Estate planning addresses many issues, from who inherits your property or handles your finances to who takes care of you if you’re incapacitated to who manages funds for a disabled child. Unfortunately, there are many myths around estate planning, as explained in the recent article “Debunking the Top 10 estate planning myths” from Insurance News Net.
This is easily the biggest myth of estate planning. Estate planning addresses planning for incapacity and taking care of your legal and financial affairs if you can’t. It also includes planning for end-of-life care and delineating what medical procedures you want and don’t want. Estate planning also creates a plan for families with minor children, if something should happen to parents.
Probate is the court process where the court reviews your will, establishes its validity and allows your executor to administer the estate. If your goal is minimizing or avoiding probate, talk with an estate planning attorney about retitling assets and creating trusts.
A trust is only one way to avoid probate. You could consider titling assets as joint tenants with rights of survivorship, although there are risks involved in doing so. Depending on your state of residence, you might also consider various transfer-on-death arrangements. Assets with beneficiary designations, like IRAs, 401(k)s, annuities, and other financial accounts, pass directly to beneficiaries. You might also give away assets while you are living.
You may avoid probate. However, you create tremendous risk with this move. If your adult child becomes a half-owner, you’ll need their okay—and their spouse’s approval, too—to sell the house. You won’t qualify for the tax-free sale of your personal residence on half of the sale proceeds, unless your child also qualifies. If your child has financial problems or undergoes a divorce, their half ownership could be attached by creditors or be owned by an ex-spouse.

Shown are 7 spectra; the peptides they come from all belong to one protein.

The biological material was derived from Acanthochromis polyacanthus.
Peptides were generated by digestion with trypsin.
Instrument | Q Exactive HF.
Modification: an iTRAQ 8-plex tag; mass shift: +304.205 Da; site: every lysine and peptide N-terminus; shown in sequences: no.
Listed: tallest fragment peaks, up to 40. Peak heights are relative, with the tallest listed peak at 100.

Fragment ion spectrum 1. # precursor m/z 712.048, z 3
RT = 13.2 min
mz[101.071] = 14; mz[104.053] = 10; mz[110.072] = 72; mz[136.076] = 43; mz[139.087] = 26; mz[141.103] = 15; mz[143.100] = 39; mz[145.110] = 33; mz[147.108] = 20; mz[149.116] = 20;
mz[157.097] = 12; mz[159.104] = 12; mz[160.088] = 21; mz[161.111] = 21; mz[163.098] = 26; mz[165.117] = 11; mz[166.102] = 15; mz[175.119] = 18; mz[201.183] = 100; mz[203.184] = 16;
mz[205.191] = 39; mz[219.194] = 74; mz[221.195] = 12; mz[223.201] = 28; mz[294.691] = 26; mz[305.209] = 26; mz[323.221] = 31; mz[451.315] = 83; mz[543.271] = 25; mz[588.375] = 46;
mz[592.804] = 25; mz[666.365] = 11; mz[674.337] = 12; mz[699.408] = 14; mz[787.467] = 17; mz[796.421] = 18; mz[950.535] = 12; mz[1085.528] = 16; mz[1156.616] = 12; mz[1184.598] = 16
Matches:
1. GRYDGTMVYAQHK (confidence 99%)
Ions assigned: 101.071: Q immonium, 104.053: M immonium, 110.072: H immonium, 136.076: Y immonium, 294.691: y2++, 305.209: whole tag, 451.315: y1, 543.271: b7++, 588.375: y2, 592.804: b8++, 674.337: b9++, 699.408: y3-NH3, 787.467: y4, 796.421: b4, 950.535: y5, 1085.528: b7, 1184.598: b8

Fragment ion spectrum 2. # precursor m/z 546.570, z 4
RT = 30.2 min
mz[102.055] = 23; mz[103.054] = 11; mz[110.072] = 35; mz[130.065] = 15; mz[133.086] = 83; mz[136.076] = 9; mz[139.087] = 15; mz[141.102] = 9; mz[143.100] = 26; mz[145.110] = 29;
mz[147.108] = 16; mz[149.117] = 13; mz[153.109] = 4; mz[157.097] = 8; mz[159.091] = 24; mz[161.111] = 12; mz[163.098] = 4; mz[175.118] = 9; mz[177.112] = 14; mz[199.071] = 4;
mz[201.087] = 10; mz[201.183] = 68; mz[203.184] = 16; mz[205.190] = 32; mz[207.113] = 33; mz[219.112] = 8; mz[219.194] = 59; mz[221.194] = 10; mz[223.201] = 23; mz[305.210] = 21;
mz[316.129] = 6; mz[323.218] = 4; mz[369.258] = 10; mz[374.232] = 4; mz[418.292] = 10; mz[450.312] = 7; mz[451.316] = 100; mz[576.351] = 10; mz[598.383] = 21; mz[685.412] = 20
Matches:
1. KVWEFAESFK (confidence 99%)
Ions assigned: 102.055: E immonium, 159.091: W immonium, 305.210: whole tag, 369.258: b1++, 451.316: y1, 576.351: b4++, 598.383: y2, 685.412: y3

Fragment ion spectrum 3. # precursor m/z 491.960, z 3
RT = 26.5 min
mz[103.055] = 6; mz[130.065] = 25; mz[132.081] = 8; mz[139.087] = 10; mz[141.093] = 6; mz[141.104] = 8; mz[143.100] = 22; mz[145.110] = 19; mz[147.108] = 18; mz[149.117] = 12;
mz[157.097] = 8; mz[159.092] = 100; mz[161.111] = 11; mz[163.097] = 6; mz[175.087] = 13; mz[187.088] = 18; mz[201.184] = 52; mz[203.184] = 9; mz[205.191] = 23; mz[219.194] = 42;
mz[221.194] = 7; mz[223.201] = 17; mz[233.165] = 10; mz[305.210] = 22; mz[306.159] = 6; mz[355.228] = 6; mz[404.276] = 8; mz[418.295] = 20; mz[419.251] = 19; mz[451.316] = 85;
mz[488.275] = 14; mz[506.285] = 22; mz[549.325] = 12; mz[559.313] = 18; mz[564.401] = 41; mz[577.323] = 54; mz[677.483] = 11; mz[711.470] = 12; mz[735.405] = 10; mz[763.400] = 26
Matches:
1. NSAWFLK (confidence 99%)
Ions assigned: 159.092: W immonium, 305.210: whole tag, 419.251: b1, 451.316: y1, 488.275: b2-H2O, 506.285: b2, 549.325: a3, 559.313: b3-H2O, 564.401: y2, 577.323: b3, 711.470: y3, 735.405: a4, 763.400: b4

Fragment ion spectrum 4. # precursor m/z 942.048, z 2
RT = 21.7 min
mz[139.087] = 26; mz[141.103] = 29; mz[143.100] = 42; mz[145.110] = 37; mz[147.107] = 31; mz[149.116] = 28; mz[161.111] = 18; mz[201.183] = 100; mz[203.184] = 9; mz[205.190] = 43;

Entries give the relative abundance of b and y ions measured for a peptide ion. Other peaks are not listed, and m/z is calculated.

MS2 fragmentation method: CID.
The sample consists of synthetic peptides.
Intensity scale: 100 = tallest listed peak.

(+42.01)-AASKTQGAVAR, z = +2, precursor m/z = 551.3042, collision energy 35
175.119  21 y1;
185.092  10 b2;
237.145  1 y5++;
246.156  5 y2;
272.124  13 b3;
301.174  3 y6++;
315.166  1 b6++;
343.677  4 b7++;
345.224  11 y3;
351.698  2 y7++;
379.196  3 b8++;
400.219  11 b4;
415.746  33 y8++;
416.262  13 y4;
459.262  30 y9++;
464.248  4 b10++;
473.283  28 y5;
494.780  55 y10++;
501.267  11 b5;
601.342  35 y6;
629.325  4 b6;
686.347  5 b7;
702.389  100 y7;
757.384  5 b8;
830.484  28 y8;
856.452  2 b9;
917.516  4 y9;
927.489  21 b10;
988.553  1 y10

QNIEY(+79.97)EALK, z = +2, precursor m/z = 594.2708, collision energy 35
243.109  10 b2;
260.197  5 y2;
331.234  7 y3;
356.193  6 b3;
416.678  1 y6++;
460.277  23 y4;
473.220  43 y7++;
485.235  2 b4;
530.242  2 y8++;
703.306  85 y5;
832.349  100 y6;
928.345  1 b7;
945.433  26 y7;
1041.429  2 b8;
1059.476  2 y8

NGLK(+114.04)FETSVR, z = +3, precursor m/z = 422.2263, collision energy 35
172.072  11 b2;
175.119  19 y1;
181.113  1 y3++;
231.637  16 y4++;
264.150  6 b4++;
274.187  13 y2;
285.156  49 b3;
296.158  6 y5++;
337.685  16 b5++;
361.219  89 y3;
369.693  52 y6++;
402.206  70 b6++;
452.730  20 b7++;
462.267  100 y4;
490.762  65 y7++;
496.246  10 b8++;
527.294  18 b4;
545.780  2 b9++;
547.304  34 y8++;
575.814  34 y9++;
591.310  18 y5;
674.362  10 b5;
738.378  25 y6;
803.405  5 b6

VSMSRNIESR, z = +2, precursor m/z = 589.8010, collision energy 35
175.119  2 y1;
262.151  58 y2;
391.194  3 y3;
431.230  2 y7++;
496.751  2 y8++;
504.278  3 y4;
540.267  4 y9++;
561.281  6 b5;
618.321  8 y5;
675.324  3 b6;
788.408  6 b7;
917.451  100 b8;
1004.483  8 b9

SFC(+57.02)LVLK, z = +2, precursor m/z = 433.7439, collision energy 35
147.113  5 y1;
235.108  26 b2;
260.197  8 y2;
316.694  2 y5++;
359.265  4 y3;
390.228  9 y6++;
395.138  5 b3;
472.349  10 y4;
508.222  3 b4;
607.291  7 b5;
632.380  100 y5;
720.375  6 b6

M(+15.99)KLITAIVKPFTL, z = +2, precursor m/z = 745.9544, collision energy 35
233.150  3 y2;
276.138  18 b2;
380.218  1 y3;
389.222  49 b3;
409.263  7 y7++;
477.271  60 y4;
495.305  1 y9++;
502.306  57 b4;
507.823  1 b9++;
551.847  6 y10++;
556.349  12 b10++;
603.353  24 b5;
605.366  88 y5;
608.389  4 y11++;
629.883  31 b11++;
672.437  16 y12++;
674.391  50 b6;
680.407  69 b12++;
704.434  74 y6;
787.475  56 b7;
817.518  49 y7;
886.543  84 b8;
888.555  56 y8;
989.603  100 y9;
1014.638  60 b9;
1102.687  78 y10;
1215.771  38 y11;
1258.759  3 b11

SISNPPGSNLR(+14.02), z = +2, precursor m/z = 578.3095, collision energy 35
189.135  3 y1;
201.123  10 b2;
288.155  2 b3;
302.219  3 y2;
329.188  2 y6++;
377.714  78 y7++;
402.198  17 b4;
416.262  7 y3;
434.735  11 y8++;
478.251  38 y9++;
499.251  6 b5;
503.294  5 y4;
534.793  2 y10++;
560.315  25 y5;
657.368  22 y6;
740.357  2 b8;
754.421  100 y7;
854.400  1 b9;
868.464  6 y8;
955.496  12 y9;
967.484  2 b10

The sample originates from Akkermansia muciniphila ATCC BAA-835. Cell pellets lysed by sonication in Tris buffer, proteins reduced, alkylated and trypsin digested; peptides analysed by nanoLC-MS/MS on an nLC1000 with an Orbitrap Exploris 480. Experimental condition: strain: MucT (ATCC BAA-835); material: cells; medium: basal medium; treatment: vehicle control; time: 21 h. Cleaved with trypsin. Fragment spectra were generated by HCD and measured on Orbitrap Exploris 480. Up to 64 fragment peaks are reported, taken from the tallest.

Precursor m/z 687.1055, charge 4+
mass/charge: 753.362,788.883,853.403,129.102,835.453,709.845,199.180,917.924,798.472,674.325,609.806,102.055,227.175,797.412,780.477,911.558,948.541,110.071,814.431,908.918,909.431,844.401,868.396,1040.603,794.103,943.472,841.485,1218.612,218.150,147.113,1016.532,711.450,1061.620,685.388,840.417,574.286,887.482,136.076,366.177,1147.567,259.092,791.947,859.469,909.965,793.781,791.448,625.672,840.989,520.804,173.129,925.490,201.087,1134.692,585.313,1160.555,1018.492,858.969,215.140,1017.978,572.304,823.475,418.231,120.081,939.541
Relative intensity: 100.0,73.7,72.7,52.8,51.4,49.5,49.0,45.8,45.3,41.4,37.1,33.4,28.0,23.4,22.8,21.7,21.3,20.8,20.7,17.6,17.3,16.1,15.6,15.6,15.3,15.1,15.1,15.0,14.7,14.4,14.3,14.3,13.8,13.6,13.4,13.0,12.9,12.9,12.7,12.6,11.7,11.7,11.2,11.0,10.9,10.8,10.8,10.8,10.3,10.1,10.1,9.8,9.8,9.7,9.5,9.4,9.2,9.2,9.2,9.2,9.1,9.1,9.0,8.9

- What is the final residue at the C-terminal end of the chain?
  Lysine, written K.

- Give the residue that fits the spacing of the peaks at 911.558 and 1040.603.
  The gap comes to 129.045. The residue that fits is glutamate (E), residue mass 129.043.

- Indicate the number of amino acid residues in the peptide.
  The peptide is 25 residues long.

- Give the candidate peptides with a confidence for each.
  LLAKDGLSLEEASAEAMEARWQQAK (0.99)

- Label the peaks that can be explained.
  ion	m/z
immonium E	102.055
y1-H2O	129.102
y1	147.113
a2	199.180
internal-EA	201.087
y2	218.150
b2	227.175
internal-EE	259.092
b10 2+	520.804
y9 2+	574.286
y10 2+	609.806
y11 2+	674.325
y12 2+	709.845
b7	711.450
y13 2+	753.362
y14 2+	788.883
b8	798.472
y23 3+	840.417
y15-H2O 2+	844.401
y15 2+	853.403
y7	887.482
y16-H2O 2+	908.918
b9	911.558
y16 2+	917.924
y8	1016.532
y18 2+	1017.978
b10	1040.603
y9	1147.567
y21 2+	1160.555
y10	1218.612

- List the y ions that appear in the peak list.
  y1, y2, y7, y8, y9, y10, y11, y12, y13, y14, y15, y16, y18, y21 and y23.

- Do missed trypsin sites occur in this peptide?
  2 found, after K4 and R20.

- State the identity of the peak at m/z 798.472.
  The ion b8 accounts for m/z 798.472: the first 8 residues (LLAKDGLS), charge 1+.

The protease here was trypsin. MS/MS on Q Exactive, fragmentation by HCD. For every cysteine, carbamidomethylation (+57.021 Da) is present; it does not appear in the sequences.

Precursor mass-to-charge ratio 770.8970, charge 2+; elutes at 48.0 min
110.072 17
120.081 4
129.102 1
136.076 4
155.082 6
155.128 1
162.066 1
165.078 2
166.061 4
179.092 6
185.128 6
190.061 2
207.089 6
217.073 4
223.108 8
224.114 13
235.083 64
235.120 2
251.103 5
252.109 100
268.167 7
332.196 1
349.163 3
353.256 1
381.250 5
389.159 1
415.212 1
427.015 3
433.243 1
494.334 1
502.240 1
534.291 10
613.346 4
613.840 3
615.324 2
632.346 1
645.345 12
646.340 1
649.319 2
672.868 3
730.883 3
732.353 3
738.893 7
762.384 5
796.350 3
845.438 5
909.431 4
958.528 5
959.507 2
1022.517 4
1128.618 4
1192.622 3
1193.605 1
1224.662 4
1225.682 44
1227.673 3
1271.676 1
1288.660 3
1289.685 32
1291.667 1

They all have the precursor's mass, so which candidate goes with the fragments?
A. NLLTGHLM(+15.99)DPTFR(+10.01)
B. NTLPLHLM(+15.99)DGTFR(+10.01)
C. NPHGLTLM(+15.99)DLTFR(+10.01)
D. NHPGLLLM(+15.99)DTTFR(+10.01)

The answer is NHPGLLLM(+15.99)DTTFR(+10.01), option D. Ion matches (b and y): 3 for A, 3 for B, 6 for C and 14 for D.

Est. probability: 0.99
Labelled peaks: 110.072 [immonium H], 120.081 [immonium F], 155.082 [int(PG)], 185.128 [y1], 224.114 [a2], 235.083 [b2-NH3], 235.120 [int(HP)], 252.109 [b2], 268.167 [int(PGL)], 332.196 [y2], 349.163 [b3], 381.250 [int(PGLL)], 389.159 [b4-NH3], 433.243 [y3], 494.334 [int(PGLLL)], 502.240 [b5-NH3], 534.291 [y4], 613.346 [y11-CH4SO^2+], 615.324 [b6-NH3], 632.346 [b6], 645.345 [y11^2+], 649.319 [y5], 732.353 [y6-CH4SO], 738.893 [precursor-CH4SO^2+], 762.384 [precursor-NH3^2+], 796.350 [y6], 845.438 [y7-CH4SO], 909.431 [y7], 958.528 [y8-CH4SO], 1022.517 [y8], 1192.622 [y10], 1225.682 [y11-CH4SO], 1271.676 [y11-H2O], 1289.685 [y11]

The beneficiary designation on IRAs, life insurance and retirement accounts, and any account with a beneficiary designation overrides whatever your will says. The will does not control annuities, payable on death accounts, or transfer on death accounts and affidavits. You should check these forms periodically to ensure that the funds go where you want them to go.
However, you still need a will. For example in San Diego, if a child dies before you, what happens to the assets if they were the beneficiaries? What happens to assets if a beneficiary is not of legal age and cannot inherit the money directly? Who makes decisions if there are multiple children and real estate decisions that need to be made? What if an adult child has a debt problem? Who will pay your final expenses? These are just a few issues that are addressed by wills.
Totally wrong. Medicaid planning usually involves an Irrevocable Trust to protect assets. Revocable trusts will not make you eligible for nursing home care.
Assets in a trust don’t go through probate. However, it is only if the trust is funded. Assets must be immediately placed in the trust, usually through re-titling, or postmortem through beneficiary designations. Otherwise, the assets go through probate.
This oversimplification of a complex issue is typical of estate planning myths. Grandchildren only inherit assets if the adult children die before the grandparent. If you want your grandchildren to inherit assets, you need a “bloodline” trust. An estate planning attorney will help you accomplish this.
This is another big mistake. An estate plan includes documents for incapacity and end-of-life, including Power of Attorney, Health Care Power of Attorney, Advanced Directives and a Living Will Declaration.
Reference: Insurance News Net (March 15, 2023) “Debunking the Top 10 estate planning myths”